Training a new puppy can be frustrating. With the potential for an accident in your home and destruction of your belongings, pet parents often resort to screaming. What was once considered harmless mild punishment-style training is now proving to have lasting effects on our dear companions. It’s time to think twice before shouting.
With the variety of training schools and resources available to us, it is important to understand the most common forms of training offered at dog training academies. When you’re researching methods, you’ll often see two common styles of training
Positive reinforcement / Reward training: This type of training is often referred to as reward-based, optional, and clicker-type training. This method is accomplished by establishing a marker for correctness and timing, and then reinforcing the behavior by handling or playtime. For example, consider the process of using a press to teach your dog to sit. By using your clicker every time you want your attention, they’ll soon realize that once the clicker is out, it’s time to listen if they want to enjoy the food! When they sit on the order, you reward them with a click, then the reward. By using positive reinforcement, you will get a well-trained puppy that is eager to please. Of course, this process is more involved with each new order, but the basic premise is one order then the reward.
Negative reinforcement / Discipline training: This type of training is based on asserting dominance over your dog through fear of punishment. This could be yelling, pulling on a leash, hitting, tugging at the collar, or any other form of “correction” during training that attempts to teach them basic obedience. While this technique may have first appeared in the dog training world, it has now been shown to have lasting effects on a dog’s mental health.
Most of the research on dog behavior and punishment training has been done on police and military dogs, so it’s time to see how our furry companions feel about style. our training. To find out how companion dogs actually respond to punishment, scientists at the University of Porto in Portugal (research led by Ana Catarina Vieira de Castro) recruited 42 dogs from reward-based training programs that used food or play as a reward and 50 dogs from a negative reinforcement-style training program that included screaming and tugging.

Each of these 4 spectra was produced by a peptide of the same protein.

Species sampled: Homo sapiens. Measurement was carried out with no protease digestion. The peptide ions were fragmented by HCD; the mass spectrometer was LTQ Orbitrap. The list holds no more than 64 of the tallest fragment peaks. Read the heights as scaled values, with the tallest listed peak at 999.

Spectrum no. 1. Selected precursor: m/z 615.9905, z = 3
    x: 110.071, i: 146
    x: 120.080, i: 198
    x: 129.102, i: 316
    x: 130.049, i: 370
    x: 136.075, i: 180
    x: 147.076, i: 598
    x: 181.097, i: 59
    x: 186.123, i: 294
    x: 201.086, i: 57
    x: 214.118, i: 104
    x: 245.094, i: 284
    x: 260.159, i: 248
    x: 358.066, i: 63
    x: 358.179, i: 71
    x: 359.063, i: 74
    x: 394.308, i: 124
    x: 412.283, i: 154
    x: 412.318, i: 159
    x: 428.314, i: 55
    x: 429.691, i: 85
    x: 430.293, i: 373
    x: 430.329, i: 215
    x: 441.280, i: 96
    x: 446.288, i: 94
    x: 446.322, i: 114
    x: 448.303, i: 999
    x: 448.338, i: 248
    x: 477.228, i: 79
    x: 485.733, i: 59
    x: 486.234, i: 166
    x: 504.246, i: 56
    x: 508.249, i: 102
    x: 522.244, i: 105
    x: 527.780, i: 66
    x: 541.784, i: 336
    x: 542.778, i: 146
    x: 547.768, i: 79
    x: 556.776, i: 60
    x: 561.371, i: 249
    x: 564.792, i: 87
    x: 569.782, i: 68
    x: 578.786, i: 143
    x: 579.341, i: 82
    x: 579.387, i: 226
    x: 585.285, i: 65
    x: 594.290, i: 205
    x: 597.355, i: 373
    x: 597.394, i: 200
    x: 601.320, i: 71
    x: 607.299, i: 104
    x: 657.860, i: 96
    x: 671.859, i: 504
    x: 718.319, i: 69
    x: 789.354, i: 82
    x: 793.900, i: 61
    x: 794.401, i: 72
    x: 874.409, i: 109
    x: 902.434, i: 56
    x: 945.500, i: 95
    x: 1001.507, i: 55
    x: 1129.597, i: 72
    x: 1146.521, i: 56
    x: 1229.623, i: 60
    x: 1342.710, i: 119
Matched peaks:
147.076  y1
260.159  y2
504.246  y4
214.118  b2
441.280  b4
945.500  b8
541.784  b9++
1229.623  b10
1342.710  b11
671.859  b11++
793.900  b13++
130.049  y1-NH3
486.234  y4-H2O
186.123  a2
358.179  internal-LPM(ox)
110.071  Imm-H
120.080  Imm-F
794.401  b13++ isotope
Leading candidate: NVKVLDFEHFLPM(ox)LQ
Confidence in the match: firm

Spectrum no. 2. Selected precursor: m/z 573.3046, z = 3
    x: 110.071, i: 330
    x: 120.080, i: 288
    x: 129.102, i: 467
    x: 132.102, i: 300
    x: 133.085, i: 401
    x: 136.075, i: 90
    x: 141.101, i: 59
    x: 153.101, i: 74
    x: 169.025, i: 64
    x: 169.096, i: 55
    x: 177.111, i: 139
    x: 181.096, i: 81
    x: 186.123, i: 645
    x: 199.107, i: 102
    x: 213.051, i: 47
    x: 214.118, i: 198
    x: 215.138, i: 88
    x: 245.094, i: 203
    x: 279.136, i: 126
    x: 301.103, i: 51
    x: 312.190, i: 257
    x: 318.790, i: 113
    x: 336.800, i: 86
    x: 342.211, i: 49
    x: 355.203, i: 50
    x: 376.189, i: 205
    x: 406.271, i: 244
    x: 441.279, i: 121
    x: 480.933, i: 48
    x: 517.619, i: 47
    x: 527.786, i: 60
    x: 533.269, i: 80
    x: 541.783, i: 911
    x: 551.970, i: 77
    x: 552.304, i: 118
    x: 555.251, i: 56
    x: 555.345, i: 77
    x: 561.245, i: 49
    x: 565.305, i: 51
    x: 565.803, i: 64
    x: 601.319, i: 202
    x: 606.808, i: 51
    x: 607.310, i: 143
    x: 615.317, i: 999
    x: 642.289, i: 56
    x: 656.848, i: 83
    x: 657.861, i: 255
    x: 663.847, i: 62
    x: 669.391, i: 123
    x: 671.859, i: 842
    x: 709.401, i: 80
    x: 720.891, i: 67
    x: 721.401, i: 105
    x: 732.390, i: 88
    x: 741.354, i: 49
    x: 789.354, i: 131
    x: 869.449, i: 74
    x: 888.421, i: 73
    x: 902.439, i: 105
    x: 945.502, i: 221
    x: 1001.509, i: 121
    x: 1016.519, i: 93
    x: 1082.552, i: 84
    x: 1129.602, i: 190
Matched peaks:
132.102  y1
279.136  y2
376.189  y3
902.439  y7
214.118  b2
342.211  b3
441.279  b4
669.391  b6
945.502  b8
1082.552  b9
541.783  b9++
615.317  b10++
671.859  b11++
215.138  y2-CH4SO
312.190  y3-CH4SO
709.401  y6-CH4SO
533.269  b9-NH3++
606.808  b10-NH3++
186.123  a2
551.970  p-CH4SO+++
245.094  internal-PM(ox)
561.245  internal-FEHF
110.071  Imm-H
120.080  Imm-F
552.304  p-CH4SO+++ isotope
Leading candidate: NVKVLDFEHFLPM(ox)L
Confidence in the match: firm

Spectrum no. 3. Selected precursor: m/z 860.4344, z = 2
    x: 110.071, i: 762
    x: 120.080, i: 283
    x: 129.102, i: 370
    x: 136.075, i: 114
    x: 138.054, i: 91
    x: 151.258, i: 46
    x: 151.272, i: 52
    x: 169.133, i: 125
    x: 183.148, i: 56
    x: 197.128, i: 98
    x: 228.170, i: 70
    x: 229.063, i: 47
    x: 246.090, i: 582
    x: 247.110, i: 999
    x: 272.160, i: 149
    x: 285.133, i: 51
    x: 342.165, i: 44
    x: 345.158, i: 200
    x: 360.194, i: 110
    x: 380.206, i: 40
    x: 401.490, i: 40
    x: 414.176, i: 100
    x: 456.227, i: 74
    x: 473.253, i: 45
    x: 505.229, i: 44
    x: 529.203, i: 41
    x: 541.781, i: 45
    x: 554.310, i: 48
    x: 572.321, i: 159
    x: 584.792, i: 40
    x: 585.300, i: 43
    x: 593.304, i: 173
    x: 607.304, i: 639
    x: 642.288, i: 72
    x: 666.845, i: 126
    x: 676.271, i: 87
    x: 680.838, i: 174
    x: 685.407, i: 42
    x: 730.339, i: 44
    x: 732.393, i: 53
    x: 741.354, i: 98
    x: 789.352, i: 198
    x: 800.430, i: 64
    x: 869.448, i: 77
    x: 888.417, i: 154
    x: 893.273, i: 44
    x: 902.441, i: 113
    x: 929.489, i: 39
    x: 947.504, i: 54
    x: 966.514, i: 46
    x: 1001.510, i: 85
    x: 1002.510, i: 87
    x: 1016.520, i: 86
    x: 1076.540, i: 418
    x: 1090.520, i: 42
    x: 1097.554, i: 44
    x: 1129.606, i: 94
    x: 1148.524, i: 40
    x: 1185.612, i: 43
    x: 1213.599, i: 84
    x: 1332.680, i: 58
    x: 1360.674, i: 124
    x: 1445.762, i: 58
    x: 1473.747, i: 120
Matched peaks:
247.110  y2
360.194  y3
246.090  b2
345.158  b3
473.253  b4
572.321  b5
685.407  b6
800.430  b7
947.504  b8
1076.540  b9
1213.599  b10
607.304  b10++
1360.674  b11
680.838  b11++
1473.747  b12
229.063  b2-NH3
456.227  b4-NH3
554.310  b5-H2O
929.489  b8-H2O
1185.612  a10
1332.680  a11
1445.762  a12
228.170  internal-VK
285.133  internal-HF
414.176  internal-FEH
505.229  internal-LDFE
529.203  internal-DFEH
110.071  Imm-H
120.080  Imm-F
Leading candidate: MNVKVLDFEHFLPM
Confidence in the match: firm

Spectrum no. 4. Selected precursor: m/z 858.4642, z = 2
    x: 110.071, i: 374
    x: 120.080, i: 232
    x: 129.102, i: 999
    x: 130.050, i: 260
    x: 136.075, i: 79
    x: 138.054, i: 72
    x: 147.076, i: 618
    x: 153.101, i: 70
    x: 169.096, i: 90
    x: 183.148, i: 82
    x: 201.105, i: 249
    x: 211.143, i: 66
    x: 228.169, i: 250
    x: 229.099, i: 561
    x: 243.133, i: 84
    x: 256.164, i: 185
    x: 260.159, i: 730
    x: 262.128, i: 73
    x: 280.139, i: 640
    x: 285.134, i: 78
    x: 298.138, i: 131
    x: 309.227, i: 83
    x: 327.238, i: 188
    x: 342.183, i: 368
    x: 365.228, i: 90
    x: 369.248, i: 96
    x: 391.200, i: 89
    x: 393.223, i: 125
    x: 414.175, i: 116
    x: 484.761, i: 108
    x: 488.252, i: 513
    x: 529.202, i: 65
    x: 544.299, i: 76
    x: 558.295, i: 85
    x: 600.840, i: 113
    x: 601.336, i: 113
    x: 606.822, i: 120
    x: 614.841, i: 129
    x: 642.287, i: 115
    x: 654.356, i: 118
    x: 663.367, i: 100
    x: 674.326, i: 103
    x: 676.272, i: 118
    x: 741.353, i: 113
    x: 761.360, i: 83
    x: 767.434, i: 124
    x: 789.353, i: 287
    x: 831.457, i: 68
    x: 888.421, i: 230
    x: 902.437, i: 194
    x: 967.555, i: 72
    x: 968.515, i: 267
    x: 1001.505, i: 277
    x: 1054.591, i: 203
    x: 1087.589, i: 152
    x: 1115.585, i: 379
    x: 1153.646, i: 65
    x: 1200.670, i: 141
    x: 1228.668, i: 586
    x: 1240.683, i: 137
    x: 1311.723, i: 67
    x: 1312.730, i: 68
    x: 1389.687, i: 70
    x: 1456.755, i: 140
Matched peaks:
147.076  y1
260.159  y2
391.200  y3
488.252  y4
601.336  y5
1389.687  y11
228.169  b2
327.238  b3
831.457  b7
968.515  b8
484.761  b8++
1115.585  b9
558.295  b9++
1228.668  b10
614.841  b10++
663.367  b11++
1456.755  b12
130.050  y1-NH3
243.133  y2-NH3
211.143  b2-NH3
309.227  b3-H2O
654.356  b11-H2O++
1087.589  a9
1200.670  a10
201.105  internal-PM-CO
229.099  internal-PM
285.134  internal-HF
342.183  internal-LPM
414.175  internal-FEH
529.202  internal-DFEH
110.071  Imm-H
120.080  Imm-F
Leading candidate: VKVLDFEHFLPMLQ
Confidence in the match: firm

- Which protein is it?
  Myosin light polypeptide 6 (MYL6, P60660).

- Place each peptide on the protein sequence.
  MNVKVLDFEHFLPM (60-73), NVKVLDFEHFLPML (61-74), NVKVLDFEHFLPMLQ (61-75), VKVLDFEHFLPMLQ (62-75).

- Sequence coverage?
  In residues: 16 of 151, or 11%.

To accurately measure their stress levels, each dog was tested with saliva for the stress hormone cortisol before and after training, as well as recording their training sessions.
The short-term results of “fear-based” training caused the dogs to have higher levels of cortisol in their saliva during training, as well as at home in the hours following their training sessions. they. They also gave examples of stress such as lip licking and yawning. Dogs that received positive reinforcement training did not experience any spikes in stress-related cortisol levels or body language.
It’s clear that your choice of training method can have an immediate impact on your dog’s stress levels, but what about the long-term impact?
To find out if their training style worked long-term, the team studied 79 dogs’ responses to food rewards. First, they trained each dog to associate one side of the room with a delicious hot dog. If the bowl is on that side of the room, it will contain a sausage. Each bowl on the other side of the room will always be empty.
They then placed an empty bowl in different positions between the two extremes and measured how quickly each dog would approach the new bowl.
The researchers separated the two types of dogs by listing them as either pessimistic or optimistic. Optimistic dogs receive reward training while pessimistic dogs receive mild punishment during their training. The researchers interpret these two variants as being half completely glass and half empty glass.
An “optimistic” dog will eagerly approach the bowl in the hope of finding a tasty hot dog, while a “pessimistic” dog will approach the bowl more slowly and seem more annoyed than ever. little.
Pessimistic dogs also happen to be associated with separation anxiety and many behavioral problems. The more severe the punishment-based training they received, the more drastic the results.
This study demonstrates that our dog training style can have a lasting impact on our furry friends. While there’s no mention of the effectiveness of the training style, nor which option is “better,” it’s clear the long-term impact on a dog is pretty sad.
Some studies have even shown that reward training can help our dogs better understand their training process instead of just being scared by an action. Whichever method you choose to follow, it’s clear that reward training is now much better for your dog’s happiness and mental health.
Reward-style training is also found to be more effective in encouraging obedience in all situations. During fear-based training, dogs often associate a person or pet parent with a fear of being punishable. By using this training method, your dog may disobey commands in situations that don’t concern you.
By using reward-style training, every person with a command has the potential to receive a reward!
As pet parents, we must provide a life filled with love and comfort for our furry friends. By focusing on reward-style training, we can help our dogs understand the basics of obedience training without the fear and stress that can come with punishment methods.
While our dogs may have annoying questions of their own, they can be addressed kindly and fearlessly. Next time you want to yell at your fluffy BFF, remember that their happiness and comfort are in your hands.